The spreadsheet should've given you three "target reviews" numbers. Using the Boxleiter Number, I've spaced the three targets out at 70% of the units you need to sell to break even, 25% more than you need to sell, and 3x what you'd need to sell. It is time to head to Steam and find games that are deeply similar to yours in important ways with those numbers of reviews. With "similar" I mean that it doesn't matter how they are deeply similar, nor that you need to be consistent between your three picks. You might be making a vampire-narrative RTS game, in which case it would be totally fine to use a vampire visual novel as one point of comparison, and a sci-fi RTS with some similar mechanics for another.
In each column, find a related game with the indicated amount of reviews on Steam, fill out the name, the base price (so ignoring any sales and discounts), and the actual number of reviews. The spreadsheet will calculate some (extraordinarily optimistic) numbers for sales figures for you to compare to your budget. Quickly check if the middle Sales number indeed is higher than your budget - if not, find another game for the comparison.
Your budget viability can then be assessed as follows:
- Is every single person on your team compensated for their work in such a way that they can complete the project even if some bad things happen in their life, or if the project is extended or delayed by a few months?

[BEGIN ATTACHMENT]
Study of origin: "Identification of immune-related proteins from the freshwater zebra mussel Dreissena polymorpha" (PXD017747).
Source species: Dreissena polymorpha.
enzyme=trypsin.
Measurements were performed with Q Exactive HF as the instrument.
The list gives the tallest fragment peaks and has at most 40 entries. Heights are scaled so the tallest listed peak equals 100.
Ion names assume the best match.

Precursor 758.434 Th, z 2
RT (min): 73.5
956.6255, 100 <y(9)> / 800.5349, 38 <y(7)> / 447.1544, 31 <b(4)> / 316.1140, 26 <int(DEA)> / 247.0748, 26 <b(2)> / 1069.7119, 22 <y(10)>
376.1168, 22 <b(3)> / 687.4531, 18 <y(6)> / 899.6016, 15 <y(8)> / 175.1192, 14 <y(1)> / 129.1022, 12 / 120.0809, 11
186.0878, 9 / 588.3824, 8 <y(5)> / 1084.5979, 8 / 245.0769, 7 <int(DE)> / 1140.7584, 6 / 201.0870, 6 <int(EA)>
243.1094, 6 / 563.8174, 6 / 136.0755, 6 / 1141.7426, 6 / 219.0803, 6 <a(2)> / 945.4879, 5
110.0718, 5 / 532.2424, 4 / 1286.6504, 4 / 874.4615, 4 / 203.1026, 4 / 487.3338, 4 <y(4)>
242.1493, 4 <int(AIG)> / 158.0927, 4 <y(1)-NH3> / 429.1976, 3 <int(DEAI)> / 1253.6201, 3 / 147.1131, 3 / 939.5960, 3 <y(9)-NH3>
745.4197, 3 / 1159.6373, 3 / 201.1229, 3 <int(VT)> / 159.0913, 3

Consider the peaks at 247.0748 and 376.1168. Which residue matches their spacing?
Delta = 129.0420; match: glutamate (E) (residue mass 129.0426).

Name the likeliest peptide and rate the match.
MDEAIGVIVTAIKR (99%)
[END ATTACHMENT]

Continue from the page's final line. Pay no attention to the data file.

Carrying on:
- Do you believe that you can convince someone that might fund your game that the revenue of your title could potentially double, triple, or quadruple the budget?
- Can you argue or pitch that your game is undeniably better than the "low" comparison game, competitive with the "middle" comparison game, and potentially a competitor to the "high" comparison game?
If the answer to all three questions is yes, on first glance you've got a viable budget & a solid business case. If the answer is not yes to all three, something in your budget is not checking out: it might be too low or too high, or your game might not be competitive for the costs. Based on what the article, see if you can play around with the numbers to make things check out.
As always, keep in mind that tools aren't truth: they're ways to wrap your head around things that might otherwise be opaque. Use it to inform your options and understanding of the situation, not as the end-all to greenlight projects or make other decisions.
- Read Simon Carless' article over at GameDiscoverCo, where he's compiled the most recent update on the Boxleiter Number. It might be worth reading Jake Birkett's original article on it from 2015, too.
- Sit down with your team (or with yourself) and make a genuine inventory of what you would need to live comfortably, assuming an emergency or two might come along in the years you might be working on the game. Don't try to make the number go down to be more appealing, don't try to make it fit some imaginary upper limit. Just take inventory.
- Fill out the 📄Budget Consideration spreadsheet for your current or upcoming project as per the instructions above. You can get your own copy by clicking the link, and then going to File > Make A Copy or Download. Fill it out, then answer the three Viability Questions. Be very honest with yourself here: it'll increase your odds of killing an unrealistic project before it starts to cost you lots of time and money, and it'll decrease your odds of your game getting rejected because the business case makes no sense.